Participants respond to a discussion.

A welcome surprise was the overwhelming amount of support we received as we were planning the event. Marine Extension and Georgia Sea Grant employees, both from Skidaway Island and from Brunswick, were invested in our project and happy to help. They did everything from advertising to presenting on the day of the workshop. Their help was essential to the successful implementation of the summit, and I couldn’t be more grateful to have such dedicated people supporting us. We also received outside support in the form of donations from Stream2Sea, the Tybee Island Marine Science Center and Gray’s Reef National Marine Sanctuary. The donations were given to participants, not only as goodies, but as a way to familiarize and connect them with these other outstanding organizations. The scientific community in Georgia is a close-knit network of people who support one another to advance change and make positive impacts. I’m pleased that we were able to introduce the summit participants to this community.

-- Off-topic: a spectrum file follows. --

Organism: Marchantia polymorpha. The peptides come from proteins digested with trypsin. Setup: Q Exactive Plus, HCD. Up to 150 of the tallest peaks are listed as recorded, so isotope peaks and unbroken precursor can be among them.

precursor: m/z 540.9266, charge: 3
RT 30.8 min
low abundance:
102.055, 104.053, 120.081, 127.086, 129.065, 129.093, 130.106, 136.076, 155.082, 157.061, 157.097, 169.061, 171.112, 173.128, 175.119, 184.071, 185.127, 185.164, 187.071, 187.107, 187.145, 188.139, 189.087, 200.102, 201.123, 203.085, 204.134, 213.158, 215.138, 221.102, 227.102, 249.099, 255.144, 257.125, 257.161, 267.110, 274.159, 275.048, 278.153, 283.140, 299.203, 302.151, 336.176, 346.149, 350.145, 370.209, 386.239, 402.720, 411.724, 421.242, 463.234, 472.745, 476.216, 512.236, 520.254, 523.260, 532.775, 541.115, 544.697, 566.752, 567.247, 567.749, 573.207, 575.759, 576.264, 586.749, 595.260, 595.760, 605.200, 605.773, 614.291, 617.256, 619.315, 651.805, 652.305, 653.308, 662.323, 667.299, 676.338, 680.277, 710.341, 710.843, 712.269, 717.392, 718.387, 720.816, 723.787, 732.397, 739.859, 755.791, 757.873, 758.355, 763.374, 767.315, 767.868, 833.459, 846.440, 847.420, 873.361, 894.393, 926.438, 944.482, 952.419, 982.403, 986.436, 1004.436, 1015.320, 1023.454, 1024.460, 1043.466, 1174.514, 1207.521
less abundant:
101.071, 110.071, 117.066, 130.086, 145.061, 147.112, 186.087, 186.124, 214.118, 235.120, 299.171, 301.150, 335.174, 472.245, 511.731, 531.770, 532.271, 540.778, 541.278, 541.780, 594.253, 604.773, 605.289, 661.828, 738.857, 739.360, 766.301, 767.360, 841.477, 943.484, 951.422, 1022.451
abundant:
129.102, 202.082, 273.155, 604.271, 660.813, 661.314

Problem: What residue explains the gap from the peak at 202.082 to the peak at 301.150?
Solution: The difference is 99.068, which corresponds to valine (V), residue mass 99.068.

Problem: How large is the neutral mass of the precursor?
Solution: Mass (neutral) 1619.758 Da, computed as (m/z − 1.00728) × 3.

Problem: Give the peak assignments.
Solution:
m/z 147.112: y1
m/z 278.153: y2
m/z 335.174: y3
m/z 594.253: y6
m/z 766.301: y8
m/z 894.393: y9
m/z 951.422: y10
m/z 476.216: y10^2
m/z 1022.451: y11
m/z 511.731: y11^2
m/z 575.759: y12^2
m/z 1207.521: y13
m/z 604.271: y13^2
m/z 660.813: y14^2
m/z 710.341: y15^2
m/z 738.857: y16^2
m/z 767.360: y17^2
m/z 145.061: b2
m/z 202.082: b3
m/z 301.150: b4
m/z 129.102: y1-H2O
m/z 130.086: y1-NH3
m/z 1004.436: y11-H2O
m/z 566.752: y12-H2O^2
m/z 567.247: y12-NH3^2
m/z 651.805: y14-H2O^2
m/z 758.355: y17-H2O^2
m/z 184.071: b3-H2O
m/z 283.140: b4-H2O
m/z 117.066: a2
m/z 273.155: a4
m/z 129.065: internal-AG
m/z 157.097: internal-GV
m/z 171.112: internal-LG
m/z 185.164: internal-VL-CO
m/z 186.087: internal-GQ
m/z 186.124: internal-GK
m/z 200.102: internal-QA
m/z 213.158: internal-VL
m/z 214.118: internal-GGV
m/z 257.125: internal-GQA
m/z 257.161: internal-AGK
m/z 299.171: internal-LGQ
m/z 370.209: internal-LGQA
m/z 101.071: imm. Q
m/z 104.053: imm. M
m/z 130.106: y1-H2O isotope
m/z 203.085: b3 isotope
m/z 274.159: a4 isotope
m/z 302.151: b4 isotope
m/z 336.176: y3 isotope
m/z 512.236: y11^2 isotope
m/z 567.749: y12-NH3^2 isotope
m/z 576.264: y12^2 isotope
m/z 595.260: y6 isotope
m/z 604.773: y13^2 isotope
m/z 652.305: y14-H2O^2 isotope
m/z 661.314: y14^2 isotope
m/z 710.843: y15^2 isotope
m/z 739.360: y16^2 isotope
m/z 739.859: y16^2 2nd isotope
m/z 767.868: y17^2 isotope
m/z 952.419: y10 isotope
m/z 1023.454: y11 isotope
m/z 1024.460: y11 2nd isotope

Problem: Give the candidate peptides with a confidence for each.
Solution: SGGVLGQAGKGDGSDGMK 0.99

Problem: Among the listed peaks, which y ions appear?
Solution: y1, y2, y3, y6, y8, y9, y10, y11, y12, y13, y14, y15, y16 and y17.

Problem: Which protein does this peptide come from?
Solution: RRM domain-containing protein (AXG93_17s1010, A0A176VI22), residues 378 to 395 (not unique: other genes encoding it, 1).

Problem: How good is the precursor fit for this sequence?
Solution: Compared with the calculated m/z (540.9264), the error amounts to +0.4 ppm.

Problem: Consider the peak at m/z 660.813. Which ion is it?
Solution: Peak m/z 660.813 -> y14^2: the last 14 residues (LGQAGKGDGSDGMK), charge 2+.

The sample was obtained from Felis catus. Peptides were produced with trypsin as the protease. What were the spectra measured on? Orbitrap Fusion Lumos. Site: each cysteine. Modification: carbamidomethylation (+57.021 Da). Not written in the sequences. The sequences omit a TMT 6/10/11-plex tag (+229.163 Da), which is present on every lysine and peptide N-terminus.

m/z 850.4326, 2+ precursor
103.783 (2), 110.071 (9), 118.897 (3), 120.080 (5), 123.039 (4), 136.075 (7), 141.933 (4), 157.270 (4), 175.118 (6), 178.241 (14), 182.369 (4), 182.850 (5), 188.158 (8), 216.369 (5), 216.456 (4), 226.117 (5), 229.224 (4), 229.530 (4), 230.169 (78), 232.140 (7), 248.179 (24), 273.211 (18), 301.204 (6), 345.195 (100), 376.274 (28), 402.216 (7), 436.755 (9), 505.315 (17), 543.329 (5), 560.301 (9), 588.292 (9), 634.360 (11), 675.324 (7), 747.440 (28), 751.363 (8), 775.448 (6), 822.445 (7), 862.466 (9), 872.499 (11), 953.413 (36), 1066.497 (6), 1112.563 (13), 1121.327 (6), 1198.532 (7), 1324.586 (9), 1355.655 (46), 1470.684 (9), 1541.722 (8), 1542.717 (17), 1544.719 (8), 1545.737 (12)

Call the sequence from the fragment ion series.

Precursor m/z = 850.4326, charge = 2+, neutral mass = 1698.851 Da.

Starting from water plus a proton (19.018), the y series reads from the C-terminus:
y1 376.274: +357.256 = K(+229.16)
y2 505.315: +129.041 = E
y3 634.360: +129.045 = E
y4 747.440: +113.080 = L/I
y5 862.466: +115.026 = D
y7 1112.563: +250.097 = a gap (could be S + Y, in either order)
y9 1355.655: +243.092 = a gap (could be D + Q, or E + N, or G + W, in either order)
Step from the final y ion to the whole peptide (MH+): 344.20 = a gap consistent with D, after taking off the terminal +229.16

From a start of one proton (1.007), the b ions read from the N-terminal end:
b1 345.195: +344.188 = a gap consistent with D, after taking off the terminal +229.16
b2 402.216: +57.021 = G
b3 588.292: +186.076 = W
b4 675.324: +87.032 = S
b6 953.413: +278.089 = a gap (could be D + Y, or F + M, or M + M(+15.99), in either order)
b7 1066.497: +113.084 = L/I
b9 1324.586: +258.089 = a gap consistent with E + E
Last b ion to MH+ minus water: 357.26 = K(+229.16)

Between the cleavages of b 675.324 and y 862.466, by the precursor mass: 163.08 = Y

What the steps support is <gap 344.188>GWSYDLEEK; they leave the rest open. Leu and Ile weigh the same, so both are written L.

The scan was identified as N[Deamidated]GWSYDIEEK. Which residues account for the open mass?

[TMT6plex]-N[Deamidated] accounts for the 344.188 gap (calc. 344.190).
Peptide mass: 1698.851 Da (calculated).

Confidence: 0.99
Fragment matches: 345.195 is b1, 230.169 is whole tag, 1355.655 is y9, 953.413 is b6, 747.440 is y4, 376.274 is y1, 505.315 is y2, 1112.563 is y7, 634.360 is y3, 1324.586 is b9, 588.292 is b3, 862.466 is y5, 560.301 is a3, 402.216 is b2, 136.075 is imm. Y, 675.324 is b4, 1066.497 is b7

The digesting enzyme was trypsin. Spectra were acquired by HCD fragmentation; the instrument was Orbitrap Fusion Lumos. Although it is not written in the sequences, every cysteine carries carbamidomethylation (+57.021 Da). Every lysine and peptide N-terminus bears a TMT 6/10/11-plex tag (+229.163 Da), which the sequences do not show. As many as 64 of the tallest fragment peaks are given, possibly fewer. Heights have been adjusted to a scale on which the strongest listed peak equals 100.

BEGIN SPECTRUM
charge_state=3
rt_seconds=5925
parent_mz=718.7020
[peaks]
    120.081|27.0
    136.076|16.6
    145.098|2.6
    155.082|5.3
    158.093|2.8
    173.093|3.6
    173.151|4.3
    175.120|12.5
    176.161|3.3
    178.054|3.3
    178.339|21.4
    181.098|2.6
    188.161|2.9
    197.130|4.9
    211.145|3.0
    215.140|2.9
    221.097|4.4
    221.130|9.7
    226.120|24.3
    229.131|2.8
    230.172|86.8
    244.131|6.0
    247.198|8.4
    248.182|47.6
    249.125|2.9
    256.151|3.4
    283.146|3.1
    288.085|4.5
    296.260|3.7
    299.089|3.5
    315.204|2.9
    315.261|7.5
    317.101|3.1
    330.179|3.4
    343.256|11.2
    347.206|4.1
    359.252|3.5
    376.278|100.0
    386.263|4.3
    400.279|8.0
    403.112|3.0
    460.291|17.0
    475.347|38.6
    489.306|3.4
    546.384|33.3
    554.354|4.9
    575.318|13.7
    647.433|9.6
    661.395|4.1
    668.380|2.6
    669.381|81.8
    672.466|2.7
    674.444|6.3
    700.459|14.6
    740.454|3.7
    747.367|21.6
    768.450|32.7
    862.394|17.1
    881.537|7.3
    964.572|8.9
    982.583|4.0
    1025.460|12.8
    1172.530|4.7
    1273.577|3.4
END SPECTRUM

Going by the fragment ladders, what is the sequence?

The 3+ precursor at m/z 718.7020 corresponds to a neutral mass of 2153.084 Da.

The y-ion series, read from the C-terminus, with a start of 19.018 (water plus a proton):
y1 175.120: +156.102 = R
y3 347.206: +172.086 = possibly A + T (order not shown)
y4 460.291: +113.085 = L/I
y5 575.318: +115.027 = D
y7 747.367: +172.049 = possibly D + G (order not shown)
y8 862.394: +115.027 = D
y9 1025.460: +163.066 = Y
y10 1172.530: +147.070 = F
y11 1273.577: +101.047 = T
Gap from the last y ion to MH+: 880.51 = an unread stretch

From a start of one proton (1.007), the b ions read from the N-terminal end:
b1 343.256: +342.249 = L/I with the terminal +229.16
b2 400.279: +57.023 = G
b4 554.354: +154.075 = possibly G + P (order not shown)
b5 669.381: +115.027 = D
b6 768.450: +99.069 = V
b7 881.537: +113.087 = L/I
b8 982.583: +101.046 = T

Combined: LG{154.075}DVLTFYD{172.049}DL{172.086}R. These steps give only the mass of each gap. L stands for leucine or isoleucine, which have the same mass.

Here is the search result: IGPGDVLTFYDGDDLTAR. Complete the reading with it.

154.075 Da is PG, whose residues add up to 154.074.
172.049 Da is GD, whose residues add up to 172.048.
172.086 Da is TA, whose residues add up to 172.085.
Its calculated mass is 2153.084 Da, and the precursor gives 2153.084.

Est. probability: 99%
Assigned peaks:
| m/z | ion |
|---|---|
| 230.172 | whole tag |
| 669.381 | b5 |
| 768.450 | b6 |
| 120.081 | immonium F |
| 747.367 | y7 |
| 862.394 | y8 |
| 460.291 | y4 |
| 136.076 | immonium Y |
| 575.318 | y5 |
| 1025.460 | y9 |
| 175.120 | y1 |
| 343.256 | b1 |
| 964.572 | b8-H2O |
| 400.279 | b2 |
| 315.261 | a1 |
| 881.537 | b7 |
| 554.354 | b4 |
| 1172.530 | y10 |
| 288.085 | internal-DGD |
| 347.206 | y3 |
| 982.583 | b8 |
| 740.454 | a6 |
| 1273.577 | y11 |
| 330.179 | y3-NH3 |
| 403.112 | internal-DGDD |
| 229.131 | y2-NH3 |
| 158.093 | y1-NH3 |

All of our planning and preparation culminated in a successful summit, ripe with creativity, dedication and inspiration. Keynote speakers included Clayton Ferrara, the executive director of IDEAS For Us, and Olivia and Carter Ries , the founders of One More Generation. Our colleagues, along with speakers from One Hundred Miles, Leadership Savannah and Savannah State University led science workshops and skill-building activities. The day ended on a spectacular note, with groups of students presenting well-developed and creative plans to undertake conservation initiatives of their own design. I speak for all of the Georgia Sea Grant marine education interns when I say that we couldn’t have hoped for a better event. Everyone that participated in this summit was inspiring, and the involvement of so many young people was a testament to the fact that anyone, at any age, can make a difference.